Turkish journalist Hasan Cemal acquitted on charges of PKK propaganda

Hasan Cemal (right) with PKK commander Bahoz Erdal in 2014.

Prominent Turkish journalist Hasan Cemal was acquitted on Friday on charges of ‘conducting terrorist propaganda’ in a column published in 2013.

An Istanbul court unanimously ruled for Cemal’s acquittal in the case, after he was tried for conducting terrorist propaganda by “praising and justifying violent activities of the outlawed PKK [Kurdistan Workers’ Party]” in his serial column titled ‘Withdrawal Diary’ published on the T24 online news site on 15 May, 2013.

The series charted the withdrawal of PKK militants from Turkish soil during the ‘peace process’, which has since collapsed.

Today, only one of the judges objected to the journalist’s acquittal, on grounds that Cemal justified the foundation of the PKK and its violent acts in the series.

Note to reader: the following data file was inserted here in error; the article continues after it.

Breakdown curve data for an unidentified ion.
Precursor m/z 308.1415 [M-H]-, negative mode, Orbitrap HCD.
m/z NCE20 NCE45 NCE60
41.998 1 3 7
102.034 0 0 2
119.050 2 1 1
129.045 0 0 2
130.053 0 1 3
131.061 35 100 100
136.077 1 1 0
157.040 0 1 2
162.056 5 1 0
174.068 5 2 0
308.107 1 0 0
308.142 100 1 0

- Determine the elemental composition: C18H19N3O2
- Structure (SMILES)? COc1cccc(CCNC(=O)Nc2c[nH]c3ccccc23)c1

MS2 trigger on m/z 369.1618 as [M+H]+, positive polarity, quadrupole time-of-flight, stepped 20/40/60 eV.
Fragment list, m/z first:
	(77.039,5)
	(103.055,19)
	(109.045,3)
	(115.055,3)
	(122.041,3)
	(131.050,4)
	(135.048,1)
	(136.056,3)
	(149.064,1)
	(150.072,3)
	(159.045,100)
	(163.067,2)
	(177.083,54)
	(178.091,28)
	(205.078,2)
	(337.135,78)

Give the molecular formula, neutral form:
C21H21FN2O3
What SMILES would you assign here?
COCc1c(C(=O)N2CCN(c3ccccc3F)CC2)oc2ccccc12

Earlier this month, the prosecutor demanded between 22 months to 13 years in jail for Cemal, increasing the upper limit of the crime from seven-and-a-half years by citing it as a repeat offence committed through a number of articles.

The indictment had initially sought between one-and-a-half years to seven-and-a-half years for Cemal on the same charges.

In the first hearing of the case on 9 March, Cemal plead ‘not guilty’, saying his column should be reviewed within the context of journalism.

“Peace was being defended during that period. A path for peace was being paved and the paths to the mountains [PKK headquarters] were being closed. As a journalist, my writings were solely about searching for answers on how the path to the mountains was once paved and how it could be closed,” he said.